With seven minutes to go and the game won, Maradona was replaced by Ariel Ortega, touted as his heir apparent in some quarters.

Batistuta rounded off the game in the last minute completing his hat-trick from the penalty spot, giving Argentina a resounding 4-0 win and three points.

Despite Batistuta’s goals all the talk after the game was of Maradona’s return.

Nigeria were Argentina’s next opponents, having also raised eyebrows in their opening-game demolition of Bulgaria. The match was touted in the Washington Post as being a ‘changing of the guard’.

After the heroics of Cameroon at Italia 90, Nigeria were eager to prove that the improvement in African football was no fluke.

The early exchanges seemed to be pointing that way when Samson Siasia received the ball from striker Rashidi Yekini and lifted a shot over the advancing Luis Islas in the Argentine goal after only eight minutes, to give Nigeria the lead.

Argentina had created two chances before going behind and it wasn’t long before they were level as Caniggia, who spurned several attempts against Greece, made no mistake on 22 minutes.

With the ball placed for a free kick, Maradona angled to shoot but instead backheeled the ball into Batistuta’s path. Peter Rufai in the Nigeria goal could only parry the stinging drive where Caniggia, anticipating a rebound, was on hand to bring Argentina level.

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Maradona was conducting the orchestra in his deeper role and looked to unleash the ever-willing Caniggia down the left wing with a chipped pass before Swedish referee Bo Karlsson called play back for a free kick.

Whilst the Nigerian defence organised itself, Maradona took control and rolled a pass into Caniggia, throwing the Nigerian defence off guard.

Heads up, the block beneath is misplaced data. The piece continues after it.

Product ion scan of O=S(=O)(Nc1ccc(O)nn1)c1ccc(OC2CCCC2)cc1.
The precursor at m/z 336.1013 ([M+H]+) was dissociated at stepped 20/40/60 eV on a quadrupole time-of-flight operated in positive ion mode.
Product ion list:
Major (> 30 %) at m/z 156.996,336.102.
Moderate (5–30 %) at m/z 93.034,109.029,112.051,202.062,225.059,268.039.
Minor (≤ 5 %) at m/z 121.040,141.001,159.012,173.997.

Caniggia had time to look up and open his body to arch a right-footed shot around Rufai and high into the net. Argentina had turned the game around in the space of seven minutes and Nigeria looked shell-shocked.

Rufai made up for his early gaffe by denying Batistuta from adding to his first-game hat-trick, whilst the final chance of the game fell to Yekini who saw his effort snuffed out by Islas.

Argentina were heading to the top of Group D with six points. Maradona was taken away for a drugs test happy that his country was performing well and, against all the odds, so was he.

firo-football-25-06-1994-world-cup-1994-argentina-nigeria-2-1-diego-maradona-portrait-after-this-game-he-was-convicted-of-doping-here-he-will-be-led-to-the-doping-rehearsal-after-the-game-it-w Alamy Stock Photo Diego Maradona, portrait, after this game he was convicted of doping. Alamy Stock Photo

As Argentina prepared for their final group match with Bulgaria, Maradona was at ease.

Basile had given the squad a few hours off, away from the incessant heatwave that had engulfed most of the country.

He sipped maté in the college grounds with his teammate Sergio Goycochea and their wives.